Director Mary Harron, who previously found the humanity in would-be assassin Valeria Solanas with I Shot Andy Warhol and Bret Easton Ellis’ twisted master of the universe in American Psycho tries to the same with Charles Manson acolytes and murderers Leslie Van Houten, Patricia Krenwinkle, and Susan Atkins with her latest, Charlie Says. It is a mixed bag, but intriguing enough to make it a worthy addition to Harron’s oeuvre despite some glaring weaknesses.
Where Charlie Says soars is in recounting a little-known chapter of the three women’s lives. It is several years after the killings of actress Sharon Tate and her friends and Leno and Rosemary LaBianca, their death sentences have been commuted, and housed in adjacent cells in solitary confinement, they are still in thrall to Manson and echo chambers for one another. Into this situation comes Karlene Faith (Merritt Weaver), a teacher allowed to mentor the women who becomes determined to make them face and take responsibility for their roles in the killings. Weaver is terrific as a warm, matter-of-fact personality who genuinely likes Van Houten (Hannah Murray), Atkins (Marianne Rendón), and Krenwinkle (Sosie Bacon) but is disturbed by their fealty to their puppet master and their nonchalance toward their vicious crimes. The scenes between the four actors are riveting as Faith, gently but directly, challenges what these women have received as gospel truth and begins to break Manson’s hold.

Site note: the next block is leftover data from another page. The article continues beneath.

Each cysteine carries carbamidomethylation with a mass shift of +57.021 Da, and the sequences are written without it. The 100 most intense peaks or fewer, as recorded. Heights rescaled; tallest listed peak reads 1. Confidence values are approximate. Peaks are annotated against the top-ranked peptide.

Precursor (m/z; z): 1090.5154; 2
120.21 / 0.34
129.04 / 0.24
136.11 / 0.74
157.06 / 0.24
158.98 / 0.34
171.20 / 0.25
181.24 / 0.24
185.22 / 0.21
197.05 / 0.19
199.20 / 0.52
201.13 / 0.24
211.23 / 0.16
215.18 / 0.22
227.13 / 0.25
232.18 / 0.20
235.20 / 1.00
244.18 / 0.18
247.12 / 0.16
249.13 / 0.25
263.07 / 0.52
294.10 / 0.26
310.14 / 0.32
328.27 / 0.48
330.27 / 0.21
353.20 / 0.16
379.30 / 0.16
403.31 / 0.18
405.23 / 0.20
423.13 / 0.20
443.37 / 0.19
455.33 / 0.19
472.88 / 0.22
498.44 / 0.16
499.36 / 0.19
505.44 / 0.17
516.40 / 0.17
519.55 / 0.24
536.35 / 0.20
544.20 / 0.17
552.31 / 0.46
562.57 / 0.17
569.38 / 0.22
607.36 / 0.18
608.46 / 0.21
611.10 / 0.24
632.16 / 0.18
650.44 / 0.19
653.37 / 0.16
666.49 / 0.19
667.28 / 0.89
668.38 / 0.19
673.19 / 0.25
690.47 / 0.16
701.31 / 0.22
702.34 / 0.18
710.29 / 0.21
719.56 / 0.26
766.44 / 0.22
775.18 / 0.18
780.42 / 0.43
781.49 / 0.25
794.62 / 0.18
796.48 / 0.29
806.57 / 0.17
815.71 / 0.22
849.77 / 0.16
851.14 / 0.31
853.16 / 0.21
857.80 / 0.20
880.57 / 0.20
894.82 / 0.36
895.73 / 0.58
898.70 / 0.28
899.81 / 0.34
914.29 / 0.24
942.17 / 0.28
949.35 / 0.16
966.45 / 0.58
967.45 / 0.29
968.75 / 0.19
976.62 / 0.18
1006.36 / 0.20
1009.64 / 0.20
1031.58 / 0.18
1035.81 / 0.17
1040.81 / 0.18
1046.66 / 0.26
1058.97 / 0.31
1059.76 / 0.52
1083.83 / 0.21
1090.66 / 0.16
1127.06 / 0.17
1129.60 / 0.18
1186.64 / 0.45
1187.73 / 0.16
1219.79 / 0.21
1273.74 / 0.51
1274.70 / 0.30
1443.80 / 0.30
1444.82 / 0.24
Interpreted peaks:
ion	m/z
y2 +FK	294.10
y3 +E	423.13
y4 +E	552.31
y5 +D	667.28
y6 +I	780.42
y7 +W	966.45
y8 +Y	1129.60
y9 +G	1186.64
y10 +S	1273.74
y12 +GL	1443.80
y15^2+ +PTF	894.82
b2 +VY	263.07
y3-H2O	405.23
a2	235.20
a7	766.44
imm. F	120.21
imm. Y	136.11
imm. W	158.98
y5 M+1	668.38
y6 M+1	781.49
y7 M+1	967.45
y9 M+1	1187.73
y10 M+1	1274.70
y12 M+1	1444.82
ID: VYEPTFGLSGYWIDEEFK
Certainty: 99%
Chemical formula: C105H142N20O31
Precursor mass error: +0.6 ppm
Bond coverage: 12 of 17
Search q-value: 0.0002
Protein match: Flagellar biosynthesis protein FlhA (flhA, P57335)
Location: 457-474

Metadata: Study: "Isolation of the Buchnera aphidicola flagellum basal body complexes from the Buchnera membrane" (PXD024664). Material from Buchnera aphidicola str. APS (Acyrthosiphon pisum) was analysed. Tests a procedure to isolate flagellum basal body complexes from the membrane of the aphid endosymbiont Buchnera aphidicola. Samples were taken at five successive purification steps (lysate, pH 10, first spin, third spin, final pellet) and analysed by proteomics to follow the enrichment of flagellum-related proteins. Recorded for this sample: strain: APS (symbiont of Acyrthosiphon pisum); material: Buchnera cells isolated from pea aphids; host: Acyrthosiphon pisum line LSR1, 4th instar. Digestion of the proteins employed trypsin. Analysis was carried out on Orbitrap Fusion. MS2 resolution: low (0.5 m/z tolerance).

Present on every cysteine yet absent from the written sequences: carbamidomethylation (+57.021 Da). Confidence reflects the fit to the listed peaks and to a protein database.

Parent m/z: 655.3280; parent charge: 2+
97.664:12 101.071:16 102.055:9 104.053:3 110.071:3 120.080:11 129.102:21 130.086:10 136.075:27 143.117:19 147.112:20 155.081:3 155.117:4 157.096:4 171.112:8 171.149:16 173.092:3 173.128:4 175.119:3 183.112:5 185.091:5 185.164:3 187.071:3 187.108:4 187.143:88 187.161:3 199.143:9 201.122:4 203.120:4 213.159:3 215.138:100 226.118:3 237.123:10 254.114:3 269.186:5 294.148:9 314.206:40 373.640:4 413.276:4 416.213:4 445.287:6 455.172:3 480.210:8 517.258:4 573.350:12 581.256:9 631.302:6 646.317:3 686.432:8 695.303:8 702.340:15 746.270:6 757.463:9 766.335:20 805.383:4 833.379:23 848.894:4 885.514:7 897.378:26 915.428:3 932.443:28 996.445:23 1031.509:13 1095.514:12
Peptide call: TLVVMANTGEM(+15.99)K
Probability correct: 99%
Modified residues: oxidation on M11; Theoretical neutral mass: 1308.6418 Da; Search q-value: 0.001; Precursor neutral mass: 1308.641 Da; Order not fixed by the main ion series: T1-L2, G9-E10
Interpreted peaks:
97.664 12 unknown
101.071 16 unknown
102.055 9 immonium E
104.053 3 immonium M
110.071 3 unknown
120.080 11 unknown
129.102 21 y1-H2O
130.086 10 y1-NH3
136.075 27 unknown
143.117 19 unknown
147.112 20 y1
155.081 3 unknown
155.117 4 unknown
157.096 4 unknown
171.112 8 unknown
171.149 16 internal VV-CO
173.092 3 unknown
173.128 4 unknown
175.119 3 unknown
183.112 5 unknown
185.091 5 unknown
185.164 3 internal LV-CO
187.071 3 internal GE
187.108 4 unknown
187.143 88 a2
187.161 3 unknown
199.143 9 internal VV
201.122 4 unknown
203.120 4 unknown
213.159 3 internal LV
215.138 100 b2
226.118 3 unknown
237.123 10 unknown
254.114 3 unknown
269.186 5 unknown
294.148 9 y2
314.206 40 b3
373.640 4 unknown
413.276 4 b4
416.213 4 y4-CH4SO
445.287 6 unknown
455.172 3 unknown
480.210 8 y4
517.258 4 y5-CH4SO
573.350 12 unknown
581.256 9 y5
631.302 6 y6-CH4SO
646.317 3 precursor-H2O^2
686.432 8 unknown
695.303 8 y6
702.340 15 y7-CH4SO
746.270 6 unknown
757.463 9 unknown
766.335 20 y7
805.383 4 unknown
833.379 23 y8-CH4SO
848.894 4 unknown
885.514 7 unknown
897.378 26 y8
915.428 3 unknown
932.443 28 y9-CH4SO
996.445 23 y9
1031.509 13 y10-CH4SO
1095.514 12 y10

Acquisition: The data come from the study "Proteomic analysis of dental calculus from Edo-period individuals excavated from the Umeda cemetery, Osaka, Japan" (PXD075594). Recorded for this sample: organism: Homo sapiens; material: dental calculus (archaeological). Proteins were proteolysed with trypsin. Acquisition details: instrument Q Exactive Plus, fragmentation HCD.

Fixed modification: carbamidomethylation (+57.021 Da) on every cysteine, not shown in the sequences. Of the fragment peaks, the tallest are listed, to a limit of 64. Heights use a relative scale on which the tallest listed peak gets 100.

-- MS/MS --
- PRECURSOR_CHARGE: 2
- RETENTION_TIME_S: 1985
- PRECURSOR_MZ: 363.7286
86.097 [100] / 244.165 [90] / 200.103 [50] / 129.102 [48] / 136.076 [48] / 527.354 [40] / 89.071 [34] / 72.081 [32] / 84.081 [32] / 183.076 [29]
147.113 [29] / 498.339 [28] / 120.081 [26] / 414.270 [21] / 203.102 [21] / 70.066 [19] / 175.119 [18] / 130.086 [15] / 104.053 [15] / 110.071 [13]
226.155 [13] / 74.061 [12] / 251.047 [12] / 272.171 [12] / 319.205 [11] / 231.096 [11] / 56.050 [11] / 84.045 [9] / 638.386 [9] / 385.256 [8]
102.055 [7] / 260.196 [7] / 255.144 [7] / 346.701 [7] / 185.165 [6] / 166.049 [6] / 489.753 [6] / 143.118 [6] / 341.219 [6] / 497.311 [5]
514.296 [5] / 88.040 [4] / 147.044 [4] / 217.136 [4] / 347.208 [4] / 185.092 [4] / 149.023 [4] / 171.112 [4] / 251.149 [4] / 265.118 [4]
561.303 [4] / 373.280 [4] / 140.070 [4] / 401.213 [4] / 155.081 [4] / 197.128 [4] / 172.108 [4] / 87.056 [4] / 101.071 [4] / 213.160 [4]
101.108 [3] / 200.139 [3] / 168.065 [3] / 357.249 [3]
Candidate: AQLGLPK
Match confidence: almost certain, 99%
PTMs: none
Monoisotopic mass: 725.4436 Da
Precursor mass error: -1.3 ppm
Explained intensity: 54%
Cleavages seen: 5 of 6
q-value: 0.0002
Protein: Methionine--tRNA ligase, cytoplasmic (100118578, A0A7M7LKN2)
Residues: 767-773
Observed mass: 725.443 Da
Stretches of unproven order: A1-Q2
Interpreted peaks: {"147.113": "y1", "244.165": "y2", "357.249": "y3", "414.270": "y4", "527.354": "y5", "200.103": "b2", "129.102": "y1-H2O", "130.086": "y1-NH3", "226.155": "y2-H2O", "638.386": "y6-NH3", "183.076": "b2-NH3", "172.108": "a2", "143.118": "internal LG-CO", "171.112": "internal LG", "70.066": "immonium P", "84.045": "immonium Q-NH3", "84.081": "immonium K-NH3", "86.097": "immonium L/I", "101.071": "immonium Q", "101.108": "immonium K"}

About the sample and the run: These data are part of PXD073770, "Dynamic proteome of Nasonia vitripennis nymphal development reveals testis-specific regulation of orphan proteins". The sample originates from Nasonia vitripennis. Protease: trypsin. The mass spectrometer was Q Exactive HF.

Less successful are the flashback scenes, mostly told from Van Houten’s-at 19, the youngest and most naïve of the trio—perspective of life at Spahn Ranch with Manson leading up to and including the killings. (Interesting that so much of the movie deals with Faith’s attempts to make the women take responsibility for their actions, while the film itself emphasizes the mitigating circumstances of Van Houten’s youth and inexperience.) Matt Smith, so riveting as Doctor Who, misses badly with his cartoonish portrayal of Manson, lacking the charisma to convince that he could hold such sway over people that they would takes the lives of complete strangers on his command.
The biggest problem with the portion of Charlie Says that deals directly with Family life and the Manson murders is that it doesn’t really illuminate anything. Yes, we see that these three women endure humiliation and worse at Manson’s authoritarian hand and keeping coming back for more until they are so enmeshed with him that what’s a little bloodshed between friends? But that could have been conveyed more economically instead of taking up at least half, if not, more of the movie’s runtime. There is no room left from what the story truly lacks: What’s missing is any sense of who these women really are and who they were before they ever encountered Charles Manson. Without that it’s impossible to assess their culpability in their crimes and whether they deserve Karlene Faith’s (and the audience’s) sympathy. They remain ciphers.
Perhaps the best way to look at Charlie Says is as the story of Karlene Faith rather than of the three Manson women. It is her determination to change their lives and her deep well of empathy that truly animates the drama. Harron is always looking for humanity in unlikely places. She finds it in this story, just not with the threesome at the dark heart of a vicious crime.